Glandular Therapies

Health Tips / Glandular Therapies

A surprising number of so-called alternative therapies actually have their roots in conventional medicine. While reflexology (once called Zone Therapy) is arguably thousands of years old, its modern use was made popular by an ear-nose-throat specialist who used the pressure from rubber bands applied to the fingers and toes for surgical anesthesia.

The “Bach” of Bach Flower Therapy is prominent British physician Edward Bach, who discovered the remedies in the 1920s and 1930s. Also during that time, equipment for colon therapy was readily available for use by general practitioners with a yen for intestinal hygiene.

Glandular therapy–using dried endocrine glands for various medical conditions–was first taken seriously by physicians in the 19th century, and anyone today who takes a deep whiff of Armour Thyroid or Nature-Throid will appreciate how they’re being used now in the 21st.

A little history
Doctors discovered that dried thyroid gland could cure underactive thyroid and that dried adrenal gland likewise could cure the adrenal collapse of Addison’s disease. Before discoveries like these, both conditions were fatal.

As the years passed, doctors experimented with other organs: dried ovary for menopause, testicle for failing male libido, thymus for the immune system, pancreas for digesting foods, spleen for anemia, and even brain for Alzheimer’s disease. The animal source has variously been cow, pig, or sheep, most treatments now derived from pigs or a special breed of sheep from New Zealand.

There’s a real logic to glandular therapy. The gland of a mammal reasonably close genetically to human beings would contain all the micronutrients needed for proper function. The hormone that an animal’s gland produced would function similarly to that produced by a person.

The death knell of glandular therapy was, not surprisingly, the pharmaceutical industry. Beginning in the 1940s, chemists synthesized hormone molecules that were effective, but then falsely claimed they were superior to those harvested from animals. Conventional physicians were easily sold on this, believing that to use Synthroid instead of Armour Thyroid showed their patients that they were more progressive and up-to-date.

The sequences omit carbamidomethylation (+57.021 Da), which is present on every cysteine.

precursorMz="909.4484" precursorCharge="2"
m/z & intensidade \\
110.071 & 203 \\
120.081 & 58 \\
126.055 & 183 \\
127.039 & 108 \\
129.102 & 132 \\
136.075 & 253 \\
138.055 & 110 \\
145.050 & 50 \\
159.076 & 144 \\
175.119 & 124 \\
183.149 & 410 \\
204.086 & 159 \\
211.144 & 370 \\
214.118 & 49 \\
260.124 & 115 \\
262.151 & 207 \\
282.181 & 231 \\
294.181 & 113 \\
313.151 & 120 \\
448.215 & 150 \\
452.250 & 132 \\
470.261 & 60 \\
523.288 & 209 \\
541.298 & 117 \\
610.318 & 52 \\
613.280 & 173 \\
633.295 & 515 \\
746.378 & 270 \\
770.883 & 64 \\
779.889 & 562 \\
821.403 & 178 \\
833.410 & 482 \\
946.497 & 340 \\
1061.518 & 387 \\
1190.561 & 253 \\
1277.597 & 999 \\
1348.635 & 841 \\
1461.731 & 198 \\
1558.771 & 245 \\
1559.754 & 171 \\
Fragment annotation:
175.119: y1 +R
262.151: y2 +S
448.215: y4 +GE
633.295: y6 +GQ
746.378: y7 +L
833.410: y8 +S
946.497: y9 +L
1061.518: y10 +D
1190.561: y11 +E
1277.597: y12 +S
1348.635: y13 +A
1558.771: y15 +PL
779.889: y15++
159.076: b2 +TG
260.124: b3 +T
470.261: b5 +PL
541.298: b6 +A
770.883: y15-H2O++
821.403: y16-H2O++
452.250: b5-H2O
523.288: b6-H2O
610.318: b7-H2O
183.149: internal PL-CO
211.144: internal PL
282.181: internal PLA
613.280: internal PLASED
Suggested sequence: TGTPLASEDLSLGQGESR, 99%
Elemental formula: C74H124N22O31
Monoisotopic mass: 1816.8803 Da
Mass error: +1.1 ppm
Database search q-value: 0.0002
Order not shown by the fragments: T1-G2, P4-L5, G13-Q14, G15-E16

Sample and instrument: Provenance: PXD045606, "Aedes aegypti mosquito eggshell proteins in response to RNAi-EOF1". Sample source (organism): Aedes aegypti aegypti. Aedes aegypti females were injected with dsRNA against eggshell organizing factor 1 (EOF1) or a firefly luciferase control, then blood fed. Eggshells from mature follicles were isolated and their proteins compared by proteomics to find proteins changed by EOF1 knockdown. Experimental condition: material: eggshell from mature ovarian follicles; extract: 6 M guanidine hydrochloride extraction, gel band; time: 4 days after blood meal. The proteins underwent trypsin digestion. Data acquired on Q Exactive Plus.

Prednisone replaced adrenal cortex extracts and Premarin (a pharmaceutical derived from pregnant mare urine) replaced extracts from the ovary. On a side note, 30 years after Synthroid was introduced, the FDA fined its manufacturer for spreading false information about Armour Thyroid. But it was too late. Most doctors think Synthroid, period.

OTC glandular therapies
It’s somewhat surprising that the FDA has allowed virtually all glandular therapies except for thyroid to be sold over the counter in pharmacies and health food stores. Most of the practitioners in the US recommending them are nutritionally oriented physicians, chiropractors, and naturopaths. All our practitioners at WholeHealth Chicago are familiar with glandulars.

I’ve been told that consumers themselves rarely purchase glandulars, simply because they don’t know exactly what they’re for or how to use them. In my own practice, I prefer Armour Thyroid to Synthroid and use thymus as an immune booster, pancreas for digestion, and adrenal for energy and to help cope with stress.

With the Covid-19 pandemic, there’s been a flurry of interest in the thymus gland, which, in children, is quite large. It produces a substance called thymosin, which in turn increases disease-fighting T cells.

The thymus gland progressively shrinks as we age, replaced by fat. This shift may explain why Covid is milder in children and can be fatal in the elderly. To study this, there’s currently a clinical trial testing to determine if thymosin injections will reduce Covid-19 severity and hospitalization rates among immunocompromised elderly who are taking immunosuppressive drugs for kidney disease.

On a final note, the textbook Medical Glandular Therapy from 1925 was published as a joint project between the AMA and the University of Chicago. It was edited by Frank Billings, MD, for whom a University of Chicago hospital was later named. If any form of alternative medicine boasts a pedigree with excellent medical credentials, it certainly is glandular therapy.

Be well,
David Edelberg, MD